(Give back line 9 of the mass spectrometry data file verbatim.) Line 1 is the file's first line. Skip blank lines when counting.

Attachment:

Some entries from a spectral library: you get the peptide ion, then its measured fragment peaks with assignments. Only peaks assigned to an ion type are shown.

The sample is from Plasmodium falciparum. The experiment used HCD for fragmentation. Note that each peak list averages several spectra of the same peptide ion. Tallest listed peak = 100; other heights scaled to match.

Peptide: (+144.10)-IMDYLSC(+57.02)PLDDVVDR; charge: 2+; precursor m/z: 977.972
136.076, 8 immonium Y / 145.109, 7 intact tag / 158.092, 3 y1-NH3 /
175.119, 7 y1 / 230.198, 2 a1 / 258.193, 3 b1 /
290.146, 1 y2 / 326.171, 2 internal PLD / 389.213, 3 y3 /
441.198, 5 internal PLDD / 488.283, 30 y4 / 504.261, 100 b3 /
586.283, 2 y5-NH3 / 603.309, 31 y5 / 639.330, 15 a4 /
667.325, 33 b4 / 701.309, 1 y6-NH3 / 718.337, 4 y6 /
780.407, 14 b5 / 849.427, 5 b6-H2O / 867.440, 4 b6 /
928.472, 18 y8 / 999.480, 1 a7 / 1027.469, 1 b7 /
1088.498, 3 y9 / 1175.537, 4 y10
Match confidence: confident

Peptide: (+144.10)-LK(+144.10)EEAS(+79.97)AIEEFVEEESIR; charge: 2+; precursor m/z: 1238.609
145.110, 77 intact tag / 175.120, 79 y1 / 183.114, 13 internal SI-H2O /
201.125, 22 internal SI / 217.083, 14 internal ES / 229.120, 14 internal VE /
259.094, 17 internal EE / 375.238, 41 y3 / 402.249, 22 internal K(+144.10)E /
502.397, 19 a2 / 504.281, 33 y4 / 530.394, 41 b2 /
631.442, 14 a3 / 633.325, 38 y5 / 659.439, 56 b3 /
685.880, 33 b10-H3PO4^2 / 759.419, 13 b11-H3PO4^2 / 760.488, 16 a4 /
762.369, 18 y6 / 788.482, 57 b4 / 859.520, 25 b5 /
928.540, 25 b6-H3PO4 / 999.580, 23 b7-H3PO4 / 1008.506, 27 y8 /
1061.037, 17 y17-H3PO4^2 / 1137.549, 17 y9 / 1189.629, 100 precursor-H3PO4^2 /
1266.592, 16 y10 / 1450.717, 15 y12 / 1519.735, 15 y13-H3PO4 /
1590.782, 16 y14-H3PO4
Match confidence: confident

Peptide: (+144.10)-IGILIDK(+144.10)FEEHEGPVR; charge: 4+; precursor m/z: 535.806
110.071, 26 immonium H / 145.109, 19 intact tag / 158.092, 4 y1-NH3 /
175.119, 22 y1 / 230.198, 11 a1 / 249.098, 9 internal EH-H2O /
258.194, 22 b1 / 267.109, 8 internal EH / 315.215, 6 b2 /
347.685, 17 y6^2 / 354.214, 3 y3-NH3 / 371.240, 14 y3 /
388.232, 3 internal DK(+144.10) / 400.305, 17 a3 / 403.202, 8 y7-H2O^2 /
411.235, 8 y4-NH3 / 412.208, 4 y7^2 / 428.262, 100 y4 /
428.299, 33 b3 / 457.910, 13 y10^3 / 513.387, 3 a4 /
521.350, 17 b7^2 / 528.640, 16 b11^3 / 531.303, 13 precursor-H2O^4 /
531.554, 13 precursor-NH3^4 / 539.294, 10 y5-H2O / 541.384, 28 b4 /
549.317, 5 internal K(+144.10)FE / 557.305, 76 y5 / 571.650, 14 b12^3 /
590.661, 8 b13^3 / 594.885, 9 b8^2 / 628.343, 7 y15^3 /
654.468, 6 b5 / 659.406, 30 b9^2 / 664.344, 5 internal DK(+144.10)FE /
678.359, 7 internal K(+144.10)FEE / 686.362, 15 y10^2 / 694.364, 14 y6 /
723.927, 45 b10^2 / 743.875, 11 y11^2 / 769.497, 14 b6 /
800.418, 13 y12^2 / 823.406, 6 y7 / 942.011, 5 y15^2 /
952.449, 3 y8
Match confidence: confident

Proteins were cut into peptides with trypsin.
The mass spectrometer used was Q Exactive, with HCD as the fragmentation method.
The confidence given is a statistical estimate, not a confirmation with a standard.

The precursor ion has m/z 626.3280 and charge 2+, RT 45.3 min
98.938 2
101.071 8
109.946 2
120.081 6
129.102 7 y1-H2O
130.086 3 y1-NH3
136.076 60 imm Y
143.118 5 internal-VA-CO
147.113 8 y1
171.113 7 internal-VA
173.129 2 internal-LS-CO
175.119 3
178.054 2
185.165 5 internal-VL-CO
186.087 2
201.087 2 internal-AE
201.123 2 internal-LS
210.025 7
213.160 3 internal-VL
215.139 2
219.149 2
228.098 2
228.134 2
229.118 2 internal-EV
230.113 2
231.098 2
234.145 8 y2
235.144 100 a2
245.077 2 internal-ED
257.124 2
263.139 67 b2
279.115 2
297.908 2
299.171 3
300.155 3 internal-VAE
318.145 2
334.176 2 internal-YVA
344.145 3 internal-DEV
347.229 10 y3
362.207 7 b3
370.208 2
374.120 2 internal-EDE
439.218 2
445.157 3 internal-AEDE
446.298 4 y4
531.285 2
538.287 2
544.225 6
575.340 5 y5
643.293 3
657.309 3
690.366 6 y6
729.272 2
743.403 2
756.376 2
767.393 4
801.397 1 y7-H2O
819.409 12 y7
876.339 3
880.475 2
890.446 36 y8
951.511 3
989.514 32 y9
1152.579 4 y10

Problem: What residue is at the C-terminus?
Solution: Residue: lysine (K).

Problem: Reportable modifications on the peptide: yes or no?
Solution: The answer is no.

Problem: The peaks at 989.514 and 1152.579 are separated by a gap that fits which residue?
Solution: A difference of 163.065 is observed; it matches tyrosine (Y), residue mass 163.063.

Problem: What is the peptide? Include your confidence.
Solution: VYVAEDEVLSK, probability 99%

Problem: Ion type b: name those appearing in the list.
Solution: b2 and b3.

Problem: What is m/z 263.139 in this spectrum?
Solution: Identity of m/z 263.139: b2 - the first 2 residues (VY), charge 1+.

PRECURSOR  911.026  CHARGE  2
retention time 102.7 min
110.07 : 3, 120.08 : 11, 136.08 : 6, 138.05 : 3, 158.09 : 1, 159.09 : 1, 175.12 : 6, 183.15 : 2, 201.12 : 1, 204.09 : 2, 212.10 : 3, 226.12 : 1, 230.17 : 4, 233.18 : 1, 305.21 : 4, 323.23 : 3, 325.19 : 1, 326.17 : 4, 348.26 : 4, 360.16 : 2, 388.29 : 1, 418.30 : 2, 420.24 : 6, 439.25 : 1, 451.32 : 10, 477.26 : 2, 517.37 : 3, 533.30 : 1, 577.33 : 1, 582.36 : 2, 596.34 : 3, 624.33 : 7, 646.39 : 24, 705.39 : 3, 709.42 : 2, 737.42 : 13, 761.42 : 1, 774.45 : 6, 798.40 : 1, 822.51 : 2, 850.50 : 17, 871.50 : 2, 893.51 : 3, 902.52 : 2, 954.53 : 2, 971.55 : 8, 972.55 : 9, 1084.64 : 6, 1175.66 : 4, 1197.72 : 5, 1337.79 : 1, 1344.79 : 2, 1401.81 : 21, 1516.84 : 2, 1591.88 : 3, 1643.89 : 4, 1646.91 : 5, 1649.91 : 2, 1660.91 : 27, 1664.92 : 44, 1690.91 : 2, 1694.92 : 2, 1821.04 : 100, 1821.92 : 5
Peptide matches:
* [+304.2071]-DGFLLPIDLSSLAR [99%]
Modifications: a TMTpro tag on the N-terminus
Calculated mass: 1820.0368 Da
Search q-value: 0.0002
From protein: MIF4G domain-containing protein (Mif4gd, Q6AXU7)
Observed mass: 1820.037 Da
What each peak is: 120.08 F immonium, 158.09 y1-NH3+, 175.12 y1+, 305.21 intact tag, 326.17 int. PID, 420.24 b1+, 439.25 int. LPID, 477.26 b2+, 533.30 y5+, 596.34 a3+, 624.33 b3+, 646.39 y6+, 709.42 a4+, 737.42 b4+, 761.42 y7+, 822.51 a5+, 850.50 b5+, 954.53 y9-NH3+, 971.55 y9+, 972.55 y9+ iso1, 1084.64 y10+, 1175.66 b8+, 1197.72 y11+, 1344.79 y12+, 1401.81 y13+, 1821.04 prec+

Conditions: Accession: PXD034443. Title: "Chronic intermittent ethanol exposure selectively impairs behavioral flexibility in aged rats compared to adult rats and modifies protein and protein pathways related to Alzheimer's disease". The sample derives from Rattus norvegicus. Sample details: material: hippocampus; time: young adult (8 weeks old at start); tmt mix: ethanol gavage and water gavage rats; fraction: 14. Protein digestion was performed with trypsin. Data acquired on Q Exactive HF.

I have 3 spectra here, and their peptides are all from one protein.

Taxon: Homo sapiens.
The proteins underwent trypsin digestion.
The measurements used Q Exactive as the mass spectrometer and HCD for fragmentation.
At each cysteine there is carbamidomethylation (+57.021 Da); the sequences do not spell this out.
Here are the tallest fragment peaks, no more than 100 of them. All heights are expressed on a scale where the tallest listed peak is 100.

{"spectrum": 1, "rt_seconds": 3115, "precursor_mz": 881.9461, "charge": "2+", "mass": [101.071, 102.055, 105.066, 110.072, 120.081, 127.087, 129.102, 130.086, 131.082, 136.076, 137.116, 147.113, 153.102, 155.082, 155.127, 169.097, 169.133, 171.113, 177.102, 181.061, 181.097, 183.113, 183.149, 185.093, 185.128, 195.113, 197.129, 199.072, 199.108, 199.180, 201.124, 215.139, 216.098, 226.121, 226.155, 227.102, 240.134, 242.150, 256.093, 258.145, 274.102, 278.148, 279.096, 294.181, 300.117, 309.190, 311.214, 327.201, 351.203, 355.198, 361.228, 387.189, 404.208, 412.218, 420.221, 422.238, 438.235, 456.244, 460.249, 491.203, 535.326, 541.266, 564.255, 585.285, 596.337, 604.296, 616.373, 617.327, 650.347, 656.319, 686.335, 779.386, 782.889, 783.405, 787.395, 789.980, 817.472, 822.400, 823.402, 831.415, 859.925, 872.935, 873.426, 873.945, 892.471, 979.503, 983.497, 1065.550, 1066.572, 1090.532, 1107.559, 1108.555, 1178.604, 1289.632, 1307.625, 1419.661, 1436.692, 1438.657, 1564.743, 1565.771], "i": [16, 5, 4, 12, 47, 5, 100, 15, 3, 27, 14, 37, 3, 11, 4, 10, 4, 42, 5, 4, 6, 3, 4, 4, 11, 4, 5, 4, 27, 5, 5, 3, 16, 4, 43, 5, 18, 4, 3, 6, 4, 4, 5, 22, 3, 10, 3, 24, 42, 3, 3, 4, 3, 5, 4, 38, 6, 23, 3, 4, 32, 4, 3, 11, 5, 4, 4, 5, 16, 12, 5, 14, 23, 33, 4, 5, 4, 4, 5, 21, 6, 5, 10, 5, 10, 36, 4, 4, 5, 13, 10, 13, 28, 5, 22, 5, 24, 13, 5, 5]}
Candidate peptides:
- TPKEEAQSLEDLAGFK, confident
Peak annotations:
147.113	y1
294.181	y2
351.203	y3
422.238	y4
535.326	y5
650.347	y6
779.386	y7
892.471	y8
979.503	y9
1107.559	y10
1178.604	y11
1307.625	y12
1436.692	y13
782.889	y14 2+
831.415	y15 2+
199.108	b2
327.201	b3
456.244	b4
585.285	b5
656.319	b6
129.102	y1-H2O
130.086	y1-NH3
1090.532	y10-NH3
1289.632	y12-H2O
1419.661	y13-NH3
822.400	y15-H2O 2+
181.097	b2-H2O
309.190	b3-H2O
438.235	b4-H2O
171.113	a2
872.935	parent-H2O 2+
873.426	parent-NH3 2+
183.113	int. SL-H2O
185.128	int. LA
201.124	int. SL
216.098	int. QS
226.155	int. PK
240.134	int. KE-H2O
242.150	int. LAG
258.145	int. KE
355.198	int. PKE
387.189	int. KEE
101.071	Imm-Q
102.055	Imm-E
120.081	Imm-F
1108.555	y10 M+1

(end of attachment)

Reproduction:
667.325, 33 b4 / 701.309, 1 y6-NH3 / 718.337, 4 y6 /